The angels breathe a chorus of elation; it’s the last gig of the leg; the last North American date for the Old Ideas tour, in Regina. 50 days ago, we assembled in the upper loading bay of the Brandt Centre to cross-load a bunch of gear that wasn’t coming with us to Chicago. We return to Regina today, to the lower level, to the stage, to set it all up for real. First things first; let’s have some brekkie. Dan and I came in early to give Nicky a hand with making the backstage area a little nicer than the stock hockey dressing rooms, but there was a small wait for the case containing all the pipe and drape materials, so we scarpered into catering for some nosh. After a simple exercise of fluffing and folding, moving sofas and prissy-ing up the place, our gear came off the truck and we could begin some off-stage preparations while waiting for the lights to get into the air.
The rigging wasn’t as quick as Winnipeg; rather than dead-hangs, we have bridles today, and they take longer — in theory, twice as long, because for nearly every ‘thing’ you want to hang from the roofspace girders, two points have to be plotted, and certain lengths of steel rope employed to make the correct angles, meeting at an exact point from which the ‘thing’ must be hung using a chain motor. Although it is a bit slower today, it’s still pretty quick; the carpets and risers are built, the backline, monitors, and audio niceties are forklifted up, and by (roughly) noon, the place looks familiar.
Everyone’s in a decent mood; back in December, finishing in Brooklyn, there were a few sourpusses, and it only takes a few to become infectious. The problem lies with (I think) looking forward to things. Everyone looks forward to getting home, but sometimes it’s easy to get caught up with obsessing over the future at the cost of the present. When you have your eyes so firmly set on something 500 yards ahead, the little pothole in the road takes you by big, unpleasant surprise. This time round, I planned ahead. In the van on the way here this morning, I had a little chat with the guys:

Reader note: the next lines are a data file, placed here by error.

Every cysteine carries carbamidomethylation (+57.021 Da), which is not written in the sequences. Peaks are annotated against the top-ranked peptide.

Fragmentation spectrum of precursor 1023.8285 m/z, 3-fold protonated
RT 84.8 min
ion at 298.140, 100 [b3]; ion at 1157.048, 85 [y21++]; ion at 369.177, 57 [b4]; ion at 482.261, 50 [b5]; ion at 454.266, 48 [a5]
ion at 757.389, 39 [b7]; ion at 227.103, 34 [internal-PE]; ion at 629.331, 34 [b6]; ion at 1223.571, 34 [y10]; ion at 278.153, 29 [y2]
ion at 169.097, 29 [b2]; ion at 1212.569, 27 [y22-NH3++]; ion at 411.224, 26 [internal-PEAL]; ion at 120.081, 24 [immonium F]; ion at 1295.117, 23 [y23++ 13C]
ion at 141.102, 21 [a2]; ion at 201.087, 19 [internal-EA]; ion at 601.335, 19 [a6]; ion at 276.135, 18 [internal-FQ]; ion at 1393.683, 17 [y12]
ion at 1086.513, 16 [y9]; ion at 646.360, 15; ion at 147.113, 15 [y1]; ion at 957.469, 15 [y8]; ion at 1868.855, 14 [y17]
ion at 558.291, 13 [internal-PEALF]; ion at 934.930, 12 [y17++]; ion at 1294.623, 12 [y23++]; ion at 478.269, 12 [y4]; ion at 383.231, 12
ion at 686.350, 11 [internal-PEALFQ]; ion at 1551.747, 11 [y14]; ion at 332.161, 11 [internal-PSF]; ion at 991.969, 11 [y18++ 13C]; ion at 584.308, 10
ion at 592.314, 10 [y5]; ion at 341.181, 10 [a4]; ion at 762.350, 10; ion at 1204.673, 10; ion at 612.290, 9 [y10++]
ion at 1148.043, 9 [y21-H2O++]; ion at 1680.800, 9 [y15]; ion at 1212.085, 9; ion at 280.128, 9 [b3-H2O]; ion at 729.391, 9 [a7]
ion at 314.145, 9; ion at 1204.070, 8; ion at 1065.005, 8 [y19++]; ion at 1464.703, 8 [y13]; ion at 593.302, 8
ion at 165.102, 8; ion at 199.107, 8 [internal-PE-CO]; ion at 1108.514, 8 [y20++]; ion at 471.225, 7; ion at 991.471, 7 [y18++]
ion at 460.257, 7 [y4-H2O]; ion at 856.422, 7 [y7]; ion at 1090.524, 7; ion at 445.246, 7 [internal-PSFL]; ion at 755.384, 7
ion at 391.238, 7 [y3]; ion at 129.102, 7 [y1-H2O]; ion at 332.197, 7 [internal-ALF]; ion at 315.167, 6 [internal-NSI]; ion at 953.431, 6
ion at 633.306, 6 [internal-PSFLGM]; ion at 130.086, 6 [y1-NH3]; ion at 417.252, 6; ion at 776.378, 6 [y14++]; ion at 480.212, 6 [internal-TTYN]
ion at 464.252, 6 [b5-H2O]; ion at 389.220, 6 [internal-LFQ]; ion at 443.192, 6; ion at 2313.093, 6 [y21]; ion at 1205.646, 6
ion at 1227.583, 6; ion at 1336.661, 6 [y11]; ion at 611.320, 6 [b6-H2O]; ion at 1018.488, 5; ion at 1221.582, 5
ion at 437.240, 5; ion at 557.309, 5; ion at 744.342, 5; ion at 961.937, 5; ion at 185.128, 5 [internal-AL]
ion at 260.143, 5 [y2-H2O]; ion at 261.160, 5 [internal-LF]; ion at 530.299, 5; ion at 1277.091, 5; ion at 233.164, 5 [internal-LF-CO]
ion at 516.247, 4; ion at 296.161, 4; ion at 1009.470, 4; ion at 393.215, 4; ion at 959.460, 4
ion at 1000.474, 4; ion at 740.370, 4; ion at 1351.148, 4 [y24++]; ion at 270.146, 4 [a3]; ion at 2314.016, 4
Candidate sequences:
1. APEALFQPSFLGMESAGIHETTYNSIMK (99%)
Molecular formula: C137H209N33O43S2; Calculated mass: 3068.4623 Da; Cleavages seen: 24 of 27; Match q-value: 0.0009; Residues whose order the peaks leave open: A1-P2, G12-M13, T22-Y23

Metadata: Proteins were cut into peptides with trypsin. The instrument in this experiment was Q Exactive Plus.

“Alright, we’re coming up to the last show — I don’t want to see any smiling faces, good cheer, or pleasant demeanours. Fuck that. We’re going out in style, we don’t want happy people to ruin the bad attitudes, so get out there and grump up!”
I figure the little bit of reverse psychology might have actually worked.
So anyway, I try not to get too wrapped up with going home; there’s still a gig to do, stuff to pack away, luggage to check in, planes to grab, connections to make, and taxis to sit in. For me, I tend to get excited in the taxi on the way home. Having said that, ohmygoditsthelastshowIcantbelieveitletsgetthehelloutofherequickhurryup.
Today’s soundcheck songs: Gypsy Wife, Choices, La Manic, Can’t Forget, Dance Me, and The Future.
During the past several weeks, since my olympic barfing in LA, I’ve been meticulously watching what I eat; but today I danced all over my food-diary’s grave. Breakfast, lunch, dinner, cookies, cheesecake, you name it, I opened my mouth like a black hole and all things organic were pulled in, clawing at a plane of reality ultimately failing them. Wood-chips, skunks, soups, you name it, it all went in. To the rear of the stage hung black drapes over the arena’s entrance and as if crossing into a netherworld of olfactory bliss, the invisible wall of popcorn hit me. Someone in this building is making a cement-mixer of popcorn and I want some. But I shall resist; the etherial tendrils of my good-sense diet have burrowed upwards through a cheesy man-hole cover plugging my gullet; ‘Stop eating man!’